Malaysia’s GDP can grow by another 0.8% -1.7% with RCEP: SERC

Malaysia’s economy can expand by another 0.8% and 1.7% while exports can grow by 24.4% over the medium to long terms if it joins the Regional Comprehensive Economic Partnership (RCEP), said Socio Economic Research Centre Malaysia (SERC). The forecasts would be underpinned by the trade, investment and services expansion between Malaysia and the 14 RCEP members, SERC executive director Lee Heng Guie said. “Malaysia’s trade with RCEP members accounted for 58% of total trade in 2020, of which exports made up 56.7 per cent of the total. Hence, it is important for us (Malaysia) to ratify RCEP as soon as possible, as it will send a strong signal to the international committee that Malaysian government is serious to open for business, increase trade and attract both domestic and foreign investments,” he said. SERC is hopeful that the government and relevant agencies will work with chambers of commerce and industry players after the ratification to promote the potential benefits of RCEP on domestic players especially SMEs, which contribute 98.4% to Malaysia’s total manufacturing establishment. Lee said RCEP would be the world’s largest trade agreement and a big game changer to spur global trade and investment post-Covid-19 global recovery. Currently, there are only two Asean countries – Singapore and Thailand – out of the 10 Asean countries that had ratified the RCEP, followed by non-Asean countries – China and Japan. (NST Online)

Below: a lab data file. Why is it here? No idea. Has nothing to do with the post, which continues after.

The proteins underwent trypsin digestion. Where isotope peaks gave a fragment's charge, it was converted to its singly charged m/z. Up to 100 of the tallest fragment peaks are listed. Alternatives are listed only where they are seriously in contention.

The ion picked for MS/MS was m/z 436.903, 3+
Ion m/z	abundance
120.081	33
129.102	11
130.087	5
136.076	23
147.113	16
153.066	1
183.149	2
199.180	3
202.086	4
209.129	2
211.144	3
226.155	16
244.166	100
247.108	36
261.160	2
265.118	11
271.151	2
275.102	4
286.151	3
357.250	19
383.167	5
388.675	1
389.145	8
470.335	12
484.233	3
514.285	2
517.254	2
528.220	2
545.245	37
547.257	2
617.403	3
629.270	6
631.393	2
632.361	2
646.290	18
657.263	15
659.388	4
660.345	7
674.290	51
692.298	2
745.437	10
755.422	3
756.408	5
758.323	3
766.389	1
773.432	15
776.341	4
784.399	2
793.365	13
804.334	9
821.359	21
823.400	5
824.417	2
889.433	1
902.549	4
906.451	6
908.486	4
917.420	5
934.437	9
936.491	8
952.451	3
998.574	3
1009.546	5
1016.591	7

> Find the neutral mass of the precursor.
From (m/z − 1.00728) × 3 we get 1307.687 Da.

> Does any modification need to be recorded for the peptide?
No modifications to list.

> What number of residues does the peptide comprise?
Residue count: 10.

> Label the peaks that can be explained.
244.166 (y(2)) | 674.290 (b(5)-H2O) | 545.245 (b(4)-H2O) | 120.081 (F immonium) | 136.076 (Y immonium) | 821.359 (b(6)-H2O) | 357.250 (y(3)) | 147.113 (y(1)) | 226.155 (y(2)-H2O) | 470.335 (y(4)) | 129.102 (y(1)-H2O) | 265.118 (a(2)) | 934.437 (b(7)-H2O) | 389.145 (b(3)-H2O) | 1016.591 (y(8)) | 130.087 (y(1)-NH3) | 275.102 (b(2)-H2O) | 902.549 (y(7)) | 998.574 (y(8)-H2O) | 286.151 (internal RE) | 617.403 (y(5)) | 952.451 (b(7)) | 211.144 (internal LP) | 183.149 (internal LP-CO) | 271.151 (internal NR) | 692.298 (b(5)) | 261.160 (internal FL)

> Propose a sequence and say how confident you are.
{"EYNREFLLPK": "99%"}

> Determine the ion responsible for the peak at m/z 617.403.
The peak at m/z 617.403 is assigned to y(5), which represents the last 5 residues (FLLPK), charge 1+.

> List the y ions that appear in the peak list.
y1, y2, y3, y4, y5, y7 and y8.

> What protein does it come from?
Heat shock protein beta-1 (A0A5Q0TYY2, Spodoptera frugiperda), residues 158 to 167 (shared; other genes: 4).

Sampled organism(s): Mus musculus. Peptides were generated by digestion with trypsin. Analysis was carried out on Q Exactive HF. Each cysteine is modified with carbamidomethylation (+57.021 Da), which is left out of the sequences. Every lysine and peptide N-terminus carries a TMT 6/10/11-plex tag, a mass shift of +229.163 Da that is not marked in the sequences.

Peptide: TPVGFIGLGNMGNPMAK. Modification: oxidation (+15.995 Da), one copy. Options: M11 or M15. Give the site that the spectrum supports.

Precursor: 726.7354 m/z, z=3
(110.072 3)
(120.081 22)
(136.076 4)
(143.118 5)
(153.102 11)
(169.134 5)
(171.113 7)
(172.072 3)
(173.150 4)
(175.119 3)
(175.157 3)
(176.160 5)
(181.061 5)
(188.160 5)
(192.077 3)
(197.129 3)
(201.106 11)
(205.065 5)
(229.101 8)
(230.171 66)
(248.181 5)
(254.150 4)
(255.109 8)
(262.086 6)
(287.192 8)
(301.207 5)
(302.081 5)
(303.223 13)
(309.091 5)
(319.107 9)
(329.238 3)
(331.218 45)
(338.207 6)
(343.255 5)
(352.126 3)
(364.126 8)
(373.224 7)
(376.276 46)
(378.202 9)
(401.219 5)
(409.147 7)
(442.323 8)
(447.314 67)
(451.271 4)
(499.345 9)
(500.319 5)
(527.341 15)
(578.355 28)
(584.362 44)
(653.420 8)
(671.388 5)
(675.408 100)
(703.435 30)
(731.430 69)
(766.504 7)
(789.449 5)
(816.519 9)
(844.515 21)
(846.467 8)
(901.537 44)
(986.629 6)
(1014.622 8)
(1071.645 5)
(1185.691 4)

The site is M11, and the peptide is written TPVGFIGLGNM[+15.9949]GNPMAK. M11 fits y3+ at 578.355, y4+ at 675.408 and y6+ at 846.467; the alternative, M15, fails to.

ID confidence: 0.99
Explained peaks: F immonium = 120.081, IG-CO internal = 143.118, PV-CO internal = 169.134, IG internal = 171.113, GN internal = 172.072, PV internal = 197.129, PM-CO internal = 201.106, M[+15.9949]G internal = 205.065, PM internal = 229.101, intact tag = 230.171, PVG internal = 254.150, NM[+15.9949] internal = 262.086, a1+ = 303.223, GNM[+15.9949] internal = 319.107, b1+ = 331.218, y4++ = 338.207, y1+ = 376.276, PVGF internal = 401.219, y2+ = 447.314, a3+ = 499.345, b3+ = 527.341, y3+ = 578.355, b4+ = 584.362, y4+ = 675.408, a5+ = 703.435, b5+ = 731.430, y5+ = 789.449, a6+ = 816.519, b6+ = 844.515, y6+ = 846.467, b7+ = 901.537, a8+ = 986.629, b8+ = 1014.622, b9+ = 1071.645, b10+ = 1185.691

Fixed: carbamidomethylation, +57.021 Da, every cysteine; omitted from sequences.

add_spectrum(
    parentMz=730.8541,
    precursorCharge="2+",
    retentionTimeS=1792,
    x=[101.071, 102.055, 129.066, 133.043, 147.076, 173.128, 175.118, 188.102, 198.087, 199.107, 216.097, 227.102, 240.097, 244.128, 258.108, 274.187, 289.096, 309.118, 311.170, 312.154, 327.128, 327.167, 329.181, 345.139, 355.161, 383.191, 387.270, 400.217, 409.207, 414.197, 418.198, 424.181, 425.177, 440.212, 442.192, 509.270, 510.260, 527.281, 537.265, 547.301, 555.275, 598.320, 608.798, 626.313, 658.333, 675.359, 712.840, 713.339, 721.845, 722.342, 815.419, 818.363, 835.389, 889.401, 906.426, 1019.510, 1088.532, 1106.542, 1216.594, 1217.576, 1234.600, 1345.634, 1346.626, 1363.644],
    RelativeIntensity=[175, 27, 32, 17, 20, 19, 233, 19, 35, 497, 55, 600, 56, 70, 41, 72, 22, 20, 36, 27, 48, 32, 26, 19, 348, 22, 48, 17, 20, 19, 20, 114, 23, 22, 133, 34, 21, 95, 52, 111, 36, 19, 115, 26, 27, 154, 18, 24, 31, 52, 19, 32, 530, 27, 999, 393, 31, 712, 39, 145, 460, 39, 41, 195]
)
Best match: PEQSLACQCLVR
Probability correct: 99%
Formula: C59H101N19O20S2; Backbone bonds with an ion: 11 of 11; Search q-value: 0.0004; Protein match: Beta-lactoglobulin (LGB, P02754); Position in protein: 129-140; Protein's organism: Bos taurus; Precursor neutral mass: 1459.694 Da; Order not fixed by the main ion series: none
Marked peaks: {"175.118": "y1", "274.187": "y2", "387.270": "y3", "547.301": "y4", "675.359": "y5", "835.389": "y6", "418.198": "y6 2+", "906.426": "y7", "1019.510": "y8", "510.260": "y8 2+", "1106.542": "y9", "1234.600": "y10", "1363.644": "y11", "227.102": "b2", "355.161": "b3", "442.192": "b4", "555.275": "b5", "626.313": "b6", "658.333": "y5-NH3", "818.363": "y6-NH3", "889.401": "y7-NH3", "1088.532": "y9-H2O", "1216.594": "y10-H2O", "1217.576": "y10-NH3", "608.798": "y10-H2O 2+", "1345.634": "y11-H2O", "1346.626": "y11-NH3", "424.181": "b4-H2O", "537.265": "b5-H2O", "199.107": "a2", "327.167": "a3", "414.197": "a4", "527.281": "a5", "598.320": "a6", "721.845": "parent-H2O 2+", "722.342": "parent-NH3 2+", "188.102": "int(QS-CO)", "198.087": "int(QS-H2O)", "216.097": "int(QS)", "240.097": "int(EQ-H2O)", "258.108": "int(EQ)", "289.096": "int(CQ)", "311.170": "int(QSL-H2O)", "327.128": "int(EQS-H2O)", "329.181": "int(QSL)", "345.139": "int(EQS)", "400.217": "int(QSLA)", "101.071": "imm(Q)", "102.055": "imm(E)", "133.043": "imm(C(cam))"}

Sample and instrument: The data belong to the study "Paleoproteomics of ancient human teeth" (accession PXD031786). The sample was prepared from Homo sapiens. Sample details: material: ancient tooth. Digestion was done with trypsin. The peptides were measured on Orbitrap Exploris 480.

Rising cost of living proof of corruption impact on Malaysians

Corruption practice has proven to have a trickle-down impact on the average Malaysian consumer, according to research conducted by the Institute for Democracy and Economic Affairs (IDEAS). “The most direct impact that corruption can have on the cost of living is through increasing the costs of doing business, costs which are then passed on to the consumer,” it said. The report, titled “Corruption in the Supply Chain: forms and impacts on consumers” was co-authored with Coalition for Business Integrity (CBI). While bribery is the most common form of corruption in both public and private sectors, other forms of corruption are often taking places such as extortion, embezzlement, fraud, abuse of discretion and favouritism, the report noted. “As a result, corruption can directly increase the prices of essential goods and services.” The report also noted that corruption also inflates the cost of housing as it relates to the cost of property development based on information. “Corruption also increases price levels by reducing the efficiency of private markets as it pushes businesses underground and reduces the purchasing power of citizens,” it said. (The Malaysian Reserve)

Deputy Speaker says Parliament ready for hybrid sitting